Privacy Law

Can Gay Users Unintentionally Out Themselves to Facebook Advertisers?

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Researchers from Microsoft and Germany’s Max Planck Institute reported in a recent paper that there are Facebook advertisements targeted to users based on sexuality, regardless of the user’s display preferences—and they say this has the potential to reveal a user’s sexuality to advertisers.

The researchers experimented by setting up six test profiles, keeping age and geographic information equal but adjusting sexual preferences, according to the paper (PDF). They found far more ads shown exclusively to their gay male profiles than to their lesbian female profiles. Of the 66 ads they found that were shown exclusively to their gay male test profiles, half did not mention “gay” anywhere in the text.

“The danger with such ads, unlike the gay bar ad where the target demographic is blatantly obvious, is that the user reading the ad text would have no idea that by clicking it he would reveal to the advertiser both his sexual preference and a unique identifier (cookie, IP address, or e-mail address if he signs up on the advertiser’s site),” the paper said.

Gawker, which noted the paper, also poses this hypothetical:

“Cookies and IP addresses aside, let’s say you click on that ad for the nursing school that targeted its advertising only to gay men. You fill out an application and mention that you saw their ad on Facebook. The school now knows you’re a man who is interested in men, even if you’ve hidden your sexual preference using Facebook’s privacy settings. See why this might be a problem?”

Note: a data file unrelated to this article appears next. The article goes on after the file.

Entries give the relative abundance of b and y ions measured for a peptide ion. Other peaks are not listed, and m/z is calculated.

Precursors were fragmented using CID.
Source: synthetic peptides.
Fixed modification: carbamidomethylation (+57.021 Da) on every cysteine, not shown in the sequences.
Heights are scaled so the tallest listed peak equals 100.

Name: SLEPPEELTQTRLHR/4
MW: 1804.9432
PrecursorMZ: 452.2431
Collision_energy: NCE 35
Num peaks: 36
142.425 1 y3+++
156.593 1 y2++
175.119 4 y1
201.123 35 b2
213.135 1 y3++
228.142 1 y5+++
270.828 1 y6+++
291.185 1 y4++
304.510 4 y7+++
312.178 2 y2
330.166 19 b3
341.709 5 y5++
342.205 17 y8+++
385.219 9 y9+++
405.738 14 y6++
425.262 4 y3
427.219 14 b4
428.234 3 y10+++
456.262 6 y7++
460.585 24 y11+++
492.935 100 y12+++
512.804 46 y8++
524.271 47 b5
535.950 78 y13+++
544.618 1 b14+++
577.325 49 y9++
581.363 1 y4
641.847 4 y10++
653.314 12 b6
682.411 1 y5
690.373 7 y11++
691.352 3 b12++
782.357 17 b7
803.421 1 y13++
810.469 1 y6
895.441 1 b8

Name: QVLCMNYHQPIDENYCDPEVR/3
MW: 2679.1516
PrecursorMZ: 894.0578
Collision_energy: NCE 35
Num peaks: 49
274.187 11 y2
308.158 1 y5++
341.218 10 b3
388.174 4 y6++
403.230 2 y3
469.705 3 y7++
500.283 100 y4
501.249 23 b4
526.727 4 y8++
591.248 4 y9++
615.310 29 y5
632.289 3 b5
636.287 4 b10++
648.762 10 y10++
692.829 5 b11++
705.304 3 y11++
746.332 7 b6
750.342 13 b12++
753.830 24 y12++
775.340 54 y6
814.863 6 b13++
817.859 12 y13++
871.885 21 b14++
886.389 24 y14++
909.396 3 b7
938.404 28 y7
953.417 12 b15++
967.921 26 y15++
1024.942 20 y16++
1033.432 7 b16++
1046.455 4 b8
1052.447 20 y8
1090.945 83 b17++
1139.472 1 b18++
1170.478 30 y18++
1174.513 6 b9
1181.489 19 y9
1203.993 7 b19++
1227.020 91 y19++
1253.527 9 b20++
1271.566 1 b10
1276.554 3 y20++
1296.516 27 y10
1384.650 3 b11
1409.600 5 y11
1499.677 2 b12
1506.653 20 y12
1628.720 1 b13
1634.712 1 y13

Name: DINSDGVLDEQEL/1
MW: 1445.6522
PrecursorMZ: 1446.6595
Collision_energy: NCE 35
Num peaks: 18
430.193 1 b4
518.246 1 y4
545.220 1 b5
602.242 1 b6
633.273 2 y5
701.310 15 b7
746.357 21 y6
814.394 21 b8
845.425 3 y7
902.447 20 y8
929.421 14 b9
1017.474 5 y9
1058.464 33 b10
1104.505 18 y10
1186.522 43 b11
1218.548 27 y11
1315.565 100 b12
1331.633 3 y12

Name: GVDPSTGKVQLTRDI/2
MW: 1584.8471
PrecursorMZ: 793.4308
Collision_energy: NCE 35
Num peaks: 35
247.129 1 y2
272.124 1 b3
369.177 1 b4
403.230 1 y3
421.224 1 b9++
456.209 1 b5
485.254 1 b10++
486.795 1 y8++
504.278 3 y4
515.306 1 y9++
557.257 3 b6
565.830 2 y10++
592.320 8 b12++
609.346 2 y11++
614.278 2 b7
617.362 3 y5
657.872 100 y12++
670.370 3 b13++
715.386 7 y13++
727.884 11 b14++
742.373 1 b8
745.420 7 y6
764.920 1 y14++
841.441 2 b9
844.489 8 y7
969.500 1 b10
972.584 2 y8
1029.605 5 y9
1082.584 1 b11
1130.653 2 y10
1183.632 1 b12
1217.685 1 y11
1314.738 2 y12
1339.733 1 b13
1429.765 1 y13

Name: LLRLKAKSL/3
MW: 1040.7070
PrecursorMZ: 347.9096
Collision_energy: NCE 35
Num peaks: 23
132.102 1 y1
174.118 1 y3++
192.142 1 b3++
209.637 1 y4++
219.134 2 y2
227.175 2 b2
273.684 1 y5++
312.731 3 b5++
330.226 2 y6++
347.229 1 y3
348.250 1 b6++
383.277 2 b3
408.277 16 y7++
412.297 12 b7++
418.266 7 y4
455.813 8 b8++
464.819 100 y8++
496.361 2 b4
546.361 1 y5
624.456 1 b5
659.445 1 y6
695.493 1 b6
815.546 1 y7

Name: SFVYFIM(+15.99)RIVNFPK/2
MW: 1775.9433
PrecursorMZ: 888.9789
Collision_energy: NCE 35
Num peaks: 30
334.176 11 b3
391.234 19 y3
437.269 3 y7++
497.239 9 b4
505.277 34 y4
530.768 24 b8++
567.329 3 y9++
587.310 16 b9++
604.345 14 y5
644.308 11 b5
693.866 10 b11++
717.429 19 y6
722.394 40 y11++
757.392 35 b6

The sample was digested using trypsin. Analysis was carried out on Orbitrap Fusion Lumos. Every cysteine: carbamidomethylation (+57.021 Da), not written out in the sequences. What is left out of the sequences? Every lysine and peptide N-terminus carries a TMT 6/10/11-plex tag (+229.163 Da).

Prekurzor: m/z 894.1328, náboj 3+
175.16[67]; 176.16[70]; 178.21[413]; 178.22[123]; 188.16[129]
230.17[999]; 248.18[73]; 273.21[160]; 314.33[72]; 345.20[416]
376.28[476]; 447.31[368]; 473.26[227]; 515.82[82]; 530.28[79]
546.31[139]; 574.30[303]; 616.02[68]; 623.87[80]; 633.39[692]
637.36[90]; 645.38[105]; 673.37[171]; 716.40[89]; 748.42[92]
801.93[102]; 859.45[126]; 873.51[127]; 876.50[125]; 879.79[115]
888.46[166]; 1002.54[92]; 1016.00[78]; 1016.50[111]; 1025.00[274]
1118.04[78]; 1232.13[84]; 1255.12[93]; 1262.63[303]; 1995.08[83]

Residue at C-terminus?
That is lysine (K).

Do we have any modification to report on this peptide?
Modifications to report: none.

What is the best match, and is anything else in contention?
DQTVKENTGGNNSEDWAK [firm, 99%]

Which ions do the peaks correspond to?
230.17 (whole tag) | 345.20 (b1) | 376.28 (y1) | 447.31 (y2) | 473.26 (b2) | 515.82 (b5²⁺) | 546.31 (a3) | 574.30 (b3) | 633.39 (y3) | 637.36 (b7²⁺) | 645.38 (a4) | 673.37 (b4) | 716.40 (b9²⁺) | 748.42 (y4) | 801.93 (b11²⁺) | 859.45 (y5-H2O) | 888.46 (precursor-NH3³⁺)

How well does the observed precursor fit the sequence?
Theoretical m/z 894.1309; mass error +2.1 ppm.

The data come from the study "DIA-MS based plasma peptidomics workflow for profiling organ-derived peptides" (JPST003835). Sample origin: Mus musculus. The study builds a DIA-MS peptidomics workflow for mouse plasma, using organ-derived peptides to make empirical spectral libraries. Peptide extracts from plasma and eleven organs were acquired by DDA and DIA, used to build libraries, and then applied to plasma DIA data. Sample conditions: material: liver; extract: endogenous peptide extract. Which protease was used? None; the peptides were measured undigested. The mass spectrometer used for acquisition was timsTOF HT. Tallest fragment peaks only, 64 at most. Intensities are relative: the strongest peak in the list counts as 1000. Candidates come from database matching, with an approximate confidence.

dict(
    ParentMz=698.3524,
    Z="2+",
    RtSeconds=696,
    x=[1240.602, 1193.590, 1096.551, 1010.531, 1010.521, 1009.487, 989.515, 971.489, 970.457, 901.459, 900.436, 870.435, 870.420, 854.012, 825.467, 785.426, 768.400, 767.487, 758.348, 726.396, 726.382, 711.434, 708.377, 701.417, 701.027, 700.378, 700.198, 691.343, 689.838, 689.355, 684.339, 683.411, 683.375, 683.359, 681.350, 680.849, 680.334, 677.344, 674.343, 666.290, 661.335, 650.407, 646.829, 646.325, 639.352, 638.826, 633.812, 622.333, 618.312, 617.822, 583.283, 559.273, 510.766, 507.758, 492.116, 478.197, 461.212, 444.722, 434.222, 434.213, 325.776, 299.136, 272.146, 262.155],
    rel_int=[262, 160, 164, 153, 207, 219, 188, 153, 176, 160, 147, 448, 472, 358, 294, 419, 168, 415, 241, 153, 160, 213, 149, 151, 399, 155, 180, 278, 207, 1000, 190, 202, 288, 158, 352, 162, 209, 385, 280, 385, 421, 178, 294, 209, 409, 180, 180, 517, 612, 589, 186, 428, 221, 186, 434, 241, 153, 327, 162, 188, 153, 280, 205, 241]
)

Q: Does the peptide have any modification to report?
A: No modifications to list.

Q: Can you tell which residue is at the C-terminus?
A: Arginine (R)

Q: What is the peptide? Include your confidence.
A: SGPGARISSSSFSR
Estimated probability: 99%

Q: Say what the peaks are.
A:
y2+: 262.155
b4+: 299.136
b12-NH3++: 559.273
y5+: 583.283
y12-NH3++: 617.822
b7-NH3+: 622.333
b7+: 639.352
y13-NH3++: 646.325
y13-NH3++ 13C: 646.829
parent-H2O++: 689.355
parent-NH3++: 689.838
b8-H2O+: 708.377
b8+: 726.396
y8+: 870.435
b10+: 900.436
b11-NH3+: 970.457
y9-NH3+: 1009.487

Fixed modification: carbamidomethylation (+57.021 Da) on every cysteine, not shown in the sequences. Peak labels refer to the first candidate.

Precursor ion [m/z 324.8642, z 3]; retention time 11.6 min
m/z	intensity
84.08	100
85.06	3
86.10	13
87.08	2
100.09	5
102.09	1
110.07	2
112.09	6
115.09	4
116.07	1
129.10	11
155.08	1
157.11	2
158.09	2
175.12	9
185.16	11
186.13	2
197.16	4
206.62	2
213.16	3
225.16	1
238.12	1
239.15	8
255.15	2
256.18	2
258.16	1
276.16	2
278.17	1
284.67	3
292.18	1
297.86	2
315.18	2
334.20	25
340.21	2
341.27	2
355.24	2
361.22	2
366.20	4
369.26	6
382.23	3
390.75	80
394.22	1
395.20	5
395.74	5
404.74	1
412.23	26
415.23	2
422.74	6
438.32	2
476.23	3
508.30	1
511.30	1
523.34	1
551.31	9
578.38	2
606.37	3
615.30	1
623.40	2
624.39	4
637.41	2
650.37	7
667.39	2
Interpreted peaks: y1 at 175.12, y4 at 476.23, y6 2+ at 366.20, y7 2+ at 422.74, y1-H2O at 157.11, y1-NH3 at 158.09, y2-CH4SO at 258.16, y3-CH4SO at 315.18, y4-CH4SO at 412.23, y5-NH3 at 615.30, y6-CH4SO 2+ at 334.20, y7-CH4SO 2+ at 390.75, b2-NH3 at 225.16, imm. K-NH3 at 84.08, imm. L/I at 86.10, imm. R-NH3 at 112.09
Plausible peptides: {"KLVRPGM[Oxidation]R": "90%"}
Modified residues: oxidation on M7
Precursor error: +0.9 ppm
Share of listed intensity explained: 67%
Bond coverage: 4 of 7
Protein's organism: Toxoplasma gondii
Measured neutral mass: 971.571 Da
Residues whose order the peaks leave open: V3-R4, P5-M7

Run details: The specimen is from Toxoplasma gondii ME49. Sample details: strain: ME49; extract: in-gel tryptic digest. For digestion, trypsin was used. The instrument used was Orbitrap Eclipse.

Gawker also notes that Facebook’s privacy policy states that while Facebook doesn’t share users’ info with advertisers without their consent, they “allow advertisers to choose the characteristics of users who will see their advertisements, and we may use any of the non-personally identifiable attributes we have collected (including information you may have decided not to show to other users, such as your birth year or other sensitive personal information or preferences) to select the appropriate audience for those advertisements.”

Facebook e-mailed a statement to stating that their ad guidelines prohibit advertisers from using user data collected from their Facebook ads, and that Facebook also requires that when advertisers target ads based on attributes, said attributes must be directly relevant to the offer in the ad. Furthermore, the statement said, Facebook takes action when users call such violations to their attention.

Christopher Soghoian, a Ph.D. candidate at Indiana University’s school of informatics and computing, offers two possible solutions in a post on his blog, slight paranoia: Facebook could forbid advertisers from targeting ads based on sexuality; or Facebook could add a disclosure below such ads that indicate the user is only seeing them because of his or her sexuality.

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